As we recognize Children’s Mental Health Awareness Week (May 1-7), it’s important to know the facts and real concerns that impact our children in today’s world. Last year, the U.S. Surgeon General issued an advisory to highlight the urgent need to address the nation’s youth mental health crisis which was greatly impacted by the COVID-19 pandemic.
Before the COVID-19 pandemic, mental health challenges were the leading cause of disability and poor life outcomes in young people, with up to 1 in 5 children ages 3 to 17 in the U.S. having a mental, emotional, developmental, or behavioral disorder. Additionally, from 2009 to 2019, the share of high school students who reported persistent feelings of sadness or hopelessness increased by 40%, to more than 1 in 3 students. Suicidal behaviors also increased. The pandemic only added to the pre-existing challenges that America’s youth faced by disrupting the lives of our children and adolescents.
In the fall of 2021, a coalition of the nation’s leading experts in pediatric health declared a national emergency in child and adolescent mental health.
Wyoming alone faces one of the highest rates of suicides per capita in the United States according to Centers for Disease Control and Prevention data.
Now, more than ever, it is imperative that we talk to our kids about mental health and consistently ask them how they are doing when it comes to their particular mental health. You may think your child is fine but that is not always the case. Especially as tweens and teens, they are able to put on a front of being okay even if they’re not.
Between school, social media, friend drama, peer pressure, and self-pressure, kids today, especially teens, are constantly bombarded with stressful situations. They are so connected to one another through social media and cell phones, that they don’t have a chance to shut off the world and just relax and be a kid. This is adding to and making worse the mental health issues many children face.
What can we do as parents?
For starters, as a parent in today’s world, we must know our child from the inside out. Who are their friends? What are their struggles? Do they have any anxieties? What are their hopes and dreams and does this in itself stress them out?
How do we do this?
There are many ways as parents to get to the heart of our child. Number one is talking to them honestly and openly. Let them know that they can tell you things without repercussions. Open up that line of communication. Build a bond of trust that makes them want to talk to you about what may be troubling them in their life. The good things are easy to talk about. The hard things may take time and as a parent, patience is definitely a virtue. Remember: ask questions, pay attention, start a conversation, and listen.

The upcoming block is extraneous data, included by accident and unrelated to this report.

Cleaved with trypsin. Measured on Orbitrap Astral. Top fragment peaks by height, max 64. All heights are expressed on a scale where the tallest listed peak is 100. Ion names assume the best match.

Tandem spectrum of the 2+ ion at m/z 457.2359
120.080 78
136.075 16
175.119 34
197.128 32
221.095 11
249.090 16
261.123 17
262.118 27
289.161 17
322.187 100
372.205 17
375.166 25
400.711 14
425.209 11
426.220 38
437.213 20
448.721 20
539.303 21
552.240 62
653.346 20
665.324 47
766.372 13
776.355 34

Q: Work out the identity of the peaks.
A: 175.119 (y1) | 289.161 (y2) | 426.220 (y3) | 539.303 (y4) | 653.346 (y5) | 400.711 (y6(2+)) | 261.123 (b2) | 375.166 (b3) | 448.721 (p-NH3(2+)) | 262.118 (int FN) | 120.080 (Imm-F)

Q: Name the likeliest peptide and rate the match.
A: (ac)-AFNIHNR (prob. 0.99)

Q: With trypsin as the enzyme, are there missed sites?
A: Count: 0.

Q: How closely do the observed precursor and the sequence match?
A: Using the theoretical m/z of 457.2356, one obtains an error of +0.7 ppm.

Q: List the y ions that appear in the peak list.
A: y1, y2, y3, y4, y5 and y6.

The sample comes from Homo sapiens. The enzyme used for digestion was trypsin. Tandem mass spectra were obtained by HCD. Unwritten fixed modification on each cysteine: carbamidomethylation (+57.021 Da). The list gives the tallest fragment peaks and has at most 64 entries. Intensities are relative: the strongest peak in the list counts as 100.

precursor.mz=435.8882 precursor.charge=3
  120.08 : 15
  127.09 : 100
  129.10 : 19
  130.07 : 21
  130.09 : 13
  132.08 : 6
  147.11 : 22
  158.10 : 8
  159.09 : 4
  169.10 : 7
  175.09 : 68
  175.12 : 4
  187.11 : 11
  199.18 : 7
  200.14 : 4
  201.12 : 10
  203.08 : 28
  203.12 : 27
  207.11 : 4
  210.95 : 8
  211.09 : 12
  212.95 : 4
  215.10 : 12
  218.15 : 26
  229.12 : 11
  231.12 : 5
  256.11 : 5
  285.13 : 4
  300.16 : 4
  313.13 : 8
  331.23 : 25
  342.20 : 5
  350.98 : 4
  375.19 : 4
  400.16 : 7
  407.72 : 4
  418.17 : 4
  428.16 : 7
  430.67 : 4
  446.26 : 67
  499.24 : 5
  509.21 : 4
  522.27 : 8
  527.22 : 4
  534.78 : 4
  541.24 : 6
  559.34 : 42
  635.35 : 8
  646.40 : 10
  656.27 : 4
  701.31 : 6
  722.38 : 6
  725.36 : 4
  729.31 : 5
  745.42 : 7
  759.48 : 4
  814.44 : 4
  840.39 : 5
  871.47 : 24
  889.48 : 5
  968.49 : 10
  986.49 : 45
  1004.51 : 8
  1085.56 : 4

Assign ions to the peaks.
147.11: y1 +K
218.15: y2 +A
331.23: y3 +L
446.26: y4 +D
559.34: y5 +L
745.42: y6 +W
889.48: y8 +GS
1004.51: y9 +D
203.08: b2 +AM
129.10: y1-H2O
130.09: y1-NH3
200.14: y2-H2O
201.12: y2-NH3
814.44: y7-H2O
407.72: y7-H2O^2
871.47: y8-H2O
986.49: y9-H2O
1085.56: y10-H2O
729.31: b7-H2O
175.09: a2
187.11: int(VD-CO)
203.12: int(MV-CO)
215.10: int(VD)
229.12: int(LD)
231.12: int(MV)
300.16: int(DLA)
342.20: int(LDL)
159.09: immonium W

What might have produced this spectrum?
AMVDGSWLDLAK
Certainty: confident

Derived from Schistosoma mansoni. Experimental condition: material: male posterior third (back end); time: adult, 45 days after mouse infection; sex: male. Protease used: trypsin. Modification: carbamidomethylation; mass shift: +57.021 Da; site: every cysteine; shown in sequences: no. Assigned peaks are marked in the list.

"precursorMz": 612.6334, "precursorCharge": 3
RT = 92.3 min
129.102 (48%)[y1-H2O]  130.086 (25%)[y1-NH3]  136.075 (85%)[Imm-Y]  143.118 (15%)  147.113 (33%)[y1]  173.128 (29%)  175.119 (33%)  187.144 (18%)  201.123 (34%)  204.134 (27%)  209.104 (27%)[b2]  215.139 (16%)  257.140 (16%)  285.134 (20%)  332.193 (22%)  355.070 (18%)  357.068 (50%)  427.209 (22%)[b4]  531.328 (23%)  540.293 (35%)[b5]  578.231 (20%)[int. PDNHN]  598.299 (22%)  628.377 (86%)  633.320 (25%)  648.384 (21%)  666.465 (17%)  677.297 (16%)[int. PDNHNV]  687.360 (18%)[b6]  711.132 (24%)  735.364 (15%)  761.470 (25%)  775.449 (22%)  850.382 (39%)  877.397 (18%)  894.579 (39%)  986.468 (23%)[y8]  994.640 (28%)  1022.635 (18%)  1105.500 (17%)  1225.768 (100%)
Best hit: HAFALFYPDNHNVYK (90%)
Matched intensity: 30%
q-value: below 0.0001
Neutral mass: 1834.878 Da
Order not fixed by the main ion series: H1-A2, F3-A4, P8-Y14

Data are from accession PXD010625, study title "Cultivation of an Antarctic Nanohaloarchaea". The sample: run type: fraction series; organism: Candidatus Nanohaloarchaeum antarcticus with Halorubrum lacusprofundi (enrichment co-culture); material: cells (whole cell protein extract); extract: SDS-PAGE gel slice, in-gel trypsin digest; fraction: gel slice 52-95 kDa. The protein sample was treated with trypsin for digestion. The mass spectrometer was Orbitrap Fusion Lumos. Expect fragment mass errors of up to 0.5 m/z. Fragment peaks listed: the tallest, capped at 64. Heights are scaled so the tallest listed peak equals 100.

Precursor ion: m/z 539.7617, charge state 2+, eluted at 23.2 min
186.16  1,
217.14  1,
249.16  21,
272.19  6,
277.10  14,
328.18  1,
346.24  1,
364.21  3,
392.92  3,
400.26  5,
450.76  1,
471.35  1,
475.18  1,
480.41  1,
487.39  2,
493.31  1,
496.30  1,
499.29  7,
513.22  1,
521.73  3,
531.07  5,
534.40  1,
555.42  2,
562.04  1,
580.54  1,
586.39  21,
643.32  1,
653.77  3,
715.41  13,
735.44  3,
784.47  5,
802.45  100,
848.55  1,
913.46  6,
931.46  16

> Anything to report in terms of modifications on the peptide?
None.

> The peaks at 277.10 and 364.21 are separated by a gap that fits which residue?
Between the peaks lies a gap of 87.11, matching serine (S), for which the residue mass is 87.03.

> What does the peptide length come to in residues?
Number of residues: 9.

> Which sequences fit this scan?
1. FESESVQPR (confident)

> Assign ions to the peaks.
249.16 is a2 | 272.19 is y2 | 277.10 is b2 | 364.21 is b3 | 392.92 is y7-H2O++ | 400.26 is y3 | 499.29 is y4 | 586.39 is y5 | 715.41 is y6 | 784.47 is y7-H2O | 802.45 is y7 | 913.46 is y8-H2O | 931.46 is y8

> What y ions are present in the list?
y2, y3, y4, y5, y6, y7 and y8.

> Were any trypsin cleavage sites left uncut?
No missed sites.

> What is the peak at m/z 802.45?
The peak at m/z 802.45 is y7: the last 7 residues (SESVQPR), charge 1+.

Spend time with your children. Family activities lead to great conversation. After all, how do you spell love? T I M E.
Start when they are young.
Waiting until your child is a teen to build that trust may not work out in your favor. As teens, children tend to shut down more towards their parents. Having this system of trust already in place from a younger age can help ease the stress that comes from having a heart-to-heart with your parent.
Remember the Sources of Strength Wheel.
Let your child know the sources of strength that are available to them. Each area of their life can be covered with these strengths but only once they are aware and knowledgable in their use. The vision of Sources of Strength is this, “We believe that many strengths are more powerful than one, and our united goal is to activate and mobilize these strengths in ways that positively change individuals and communities.”
These sources of strength include:
- Family Support
- Positive Friends
- Healthy Activities
- Physical Health
- Mental Health
Each of these has its own impact and hopefully, positive results. You can teach your child to utilize each and every one while building a strong relationship and giving them the tools they need to succeed.
If your child suffers from an actual mental illness, be sure to get them the help they need. Teach them that it’s okay to reach out for help. The younger, the better. This can set them on the right path for life. Let’s all break the stigma that is put on mental illness and give our children a brighter future.
Click here to find a variety of Children’s Mental Health Acceptance Week activities, workbooks and videos for children, youth, and families as well as additional resources to start conversations about the importance of mental health at home.
For a list of resources in Fremont County, click here.